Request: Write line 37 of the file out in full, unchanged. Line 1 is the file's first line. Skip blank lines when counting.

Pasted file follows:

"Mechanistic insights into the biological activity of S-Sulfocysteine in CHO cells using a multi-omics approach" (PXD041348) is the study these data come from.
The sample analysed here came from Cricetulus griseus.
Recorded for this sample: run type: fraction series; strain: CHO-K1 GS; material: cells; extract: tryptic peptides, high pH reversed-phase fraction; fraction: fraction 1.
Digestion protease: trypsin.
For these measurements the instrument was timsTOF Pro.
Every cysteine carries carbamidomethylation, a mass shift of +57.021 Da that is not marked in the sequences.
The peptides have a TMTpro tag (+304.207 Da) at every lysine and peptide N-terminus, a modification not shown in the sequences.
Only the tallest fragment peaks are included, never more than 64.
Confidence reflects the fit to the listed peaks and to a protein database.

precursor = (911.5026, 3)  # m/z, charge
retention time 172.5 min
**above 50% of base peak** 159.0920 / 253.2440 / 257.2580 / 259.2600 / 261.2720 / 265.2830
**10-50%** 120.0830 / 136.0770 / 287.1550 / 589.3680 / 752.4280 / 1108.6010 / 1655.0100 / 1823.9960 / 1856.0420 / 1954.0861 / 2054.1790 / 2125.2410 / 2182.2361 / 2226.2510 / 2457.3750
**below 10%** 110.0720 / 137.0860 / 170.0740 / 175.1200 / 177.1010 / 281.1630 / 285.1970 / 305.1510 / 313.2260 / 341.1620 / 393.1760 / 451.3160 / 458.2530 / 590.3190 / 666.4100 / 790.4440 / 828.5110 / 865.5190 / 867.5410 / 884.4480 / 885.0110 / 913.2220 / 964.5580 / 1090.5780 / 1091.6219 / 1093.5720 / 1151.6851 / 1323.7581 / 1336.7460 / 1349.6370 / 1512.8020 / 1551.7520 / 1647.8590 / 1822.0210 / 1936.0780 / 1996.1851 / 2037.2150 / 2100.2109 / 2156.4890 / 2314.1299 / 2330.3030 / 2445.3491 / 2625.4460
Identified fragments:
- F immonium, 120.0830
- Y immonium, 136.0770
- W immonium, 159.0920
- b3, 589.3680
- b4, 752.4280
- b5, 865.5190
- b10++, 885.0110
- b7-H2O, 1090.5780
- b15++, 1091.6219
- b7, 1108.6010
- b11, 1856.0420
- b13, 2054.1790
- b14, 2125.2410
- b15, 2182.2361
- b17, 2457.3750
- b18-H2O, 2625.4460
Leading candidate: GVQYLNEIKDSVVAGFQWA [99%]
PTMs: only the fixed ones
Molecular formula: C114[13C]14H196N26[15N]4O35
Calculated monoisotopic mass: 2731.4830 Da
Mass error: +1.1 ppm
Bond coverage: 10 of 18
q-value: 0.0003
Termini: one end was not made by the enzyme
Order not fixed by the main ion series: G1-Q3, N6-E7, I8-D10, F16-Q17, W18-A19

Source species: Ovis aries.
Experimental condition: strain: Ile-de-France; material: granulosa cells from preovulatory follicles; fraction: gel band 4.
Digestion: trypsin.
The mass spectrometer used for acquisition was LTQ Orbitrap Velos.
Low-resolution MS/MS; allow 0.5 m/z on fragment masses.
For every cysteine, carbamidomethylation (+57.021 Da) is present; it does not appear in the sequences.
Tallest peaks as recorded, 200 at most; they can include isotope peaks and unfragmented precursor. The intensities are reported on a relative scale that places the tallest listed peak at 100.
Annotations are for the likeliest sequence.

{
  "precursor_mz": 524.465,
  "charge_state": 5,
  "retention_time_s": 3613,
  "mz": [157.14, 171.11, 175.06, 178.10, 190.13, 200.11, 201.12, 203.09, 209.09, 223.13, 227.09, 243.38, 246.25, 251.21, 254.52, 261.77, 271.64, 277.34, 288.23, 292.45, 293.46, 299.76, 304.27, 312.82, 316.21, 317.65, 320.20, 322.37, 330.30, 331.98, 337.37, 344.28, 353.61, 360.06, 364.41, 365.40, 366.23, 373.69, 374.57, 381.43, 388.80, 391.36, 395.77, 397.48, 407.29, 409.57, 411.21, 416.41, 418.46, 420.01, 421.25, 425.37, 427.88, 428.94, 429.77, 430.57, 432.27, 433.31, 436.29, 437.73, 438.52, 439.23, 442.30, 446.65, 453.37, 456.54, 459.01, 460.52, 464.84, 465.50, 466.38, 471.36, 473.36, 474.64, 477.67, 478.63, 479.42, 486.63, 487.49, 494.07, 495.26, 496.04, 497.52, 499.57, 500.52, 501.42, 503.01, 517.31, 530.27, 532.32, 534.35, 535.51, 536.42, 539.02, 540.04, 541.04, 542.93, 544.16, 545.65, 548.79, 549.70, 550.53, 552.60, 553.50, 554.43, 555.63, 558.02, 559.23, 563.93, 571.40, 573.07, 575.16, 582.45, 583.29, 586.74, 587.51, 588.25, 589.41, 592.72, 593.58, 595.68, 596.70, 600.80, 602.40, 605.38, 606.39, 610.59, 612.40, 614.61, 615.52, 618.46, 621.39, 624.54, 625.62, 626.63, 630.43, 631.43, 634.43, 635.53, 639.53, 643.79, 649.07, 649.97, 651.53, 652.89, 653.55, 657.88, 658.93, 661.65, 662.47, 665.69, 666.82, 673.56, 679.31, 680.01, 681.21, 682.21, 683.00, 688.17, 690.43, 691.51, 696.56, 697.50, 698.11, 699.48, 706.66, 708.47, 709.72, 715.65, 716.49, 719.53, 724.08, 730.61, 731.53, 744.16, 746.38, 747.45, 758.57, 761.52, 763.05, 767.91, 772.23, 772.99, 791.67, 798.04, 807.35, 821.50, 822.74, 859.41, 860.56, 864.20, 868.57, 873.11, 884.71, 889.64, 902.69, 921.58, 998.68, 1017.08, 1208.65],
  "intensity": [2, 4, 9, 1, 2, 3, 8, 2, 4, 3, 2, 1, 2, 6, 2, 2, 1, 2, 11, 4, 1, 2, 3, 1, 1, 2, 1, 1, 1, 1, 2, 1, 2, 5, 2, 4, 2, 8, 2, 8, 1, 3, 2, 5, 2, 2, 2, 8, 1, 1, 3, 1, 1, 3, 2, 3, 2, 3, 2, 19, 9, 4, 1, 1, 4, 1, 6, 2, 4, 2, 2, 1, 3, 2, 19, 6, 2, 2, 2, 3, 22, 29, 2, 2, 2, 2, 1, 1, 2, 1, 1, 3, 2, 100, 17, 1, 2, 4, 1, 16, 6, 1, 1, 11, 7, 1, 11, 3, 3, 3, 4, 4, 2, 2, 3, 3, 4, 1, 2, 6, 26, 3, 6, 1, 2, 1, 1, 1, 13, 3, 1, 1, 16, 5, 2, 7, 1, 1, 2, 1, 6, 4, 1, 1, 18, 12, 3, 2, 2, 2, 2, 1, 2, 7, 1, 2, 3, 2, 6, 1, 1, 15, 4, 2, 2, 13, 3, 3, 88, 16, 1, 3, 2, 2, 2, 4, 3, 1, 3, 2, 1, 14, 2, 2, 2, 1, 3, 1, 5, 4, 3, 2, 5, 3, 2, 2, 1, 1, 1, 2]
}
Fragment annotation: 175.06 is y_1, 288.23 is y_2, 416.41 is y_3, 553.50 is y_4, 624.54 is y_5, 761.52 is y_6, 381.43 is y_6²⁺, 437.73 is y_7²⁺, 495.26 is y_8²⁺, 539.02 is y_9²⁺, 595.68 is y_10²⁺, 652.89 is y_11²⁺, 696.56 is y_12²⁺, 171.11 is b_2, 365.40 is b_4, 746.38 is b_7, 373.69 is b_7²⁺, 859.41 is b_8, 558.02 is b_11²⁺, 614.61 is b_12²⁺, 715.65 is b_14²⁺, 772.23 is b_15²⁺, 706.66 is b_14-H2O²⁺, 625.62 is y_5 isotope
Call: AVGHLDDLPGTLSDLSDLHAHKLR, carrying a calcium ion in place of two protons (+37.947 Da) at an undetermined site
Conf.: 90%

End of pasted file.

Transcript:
Bond coverage: 10 of 18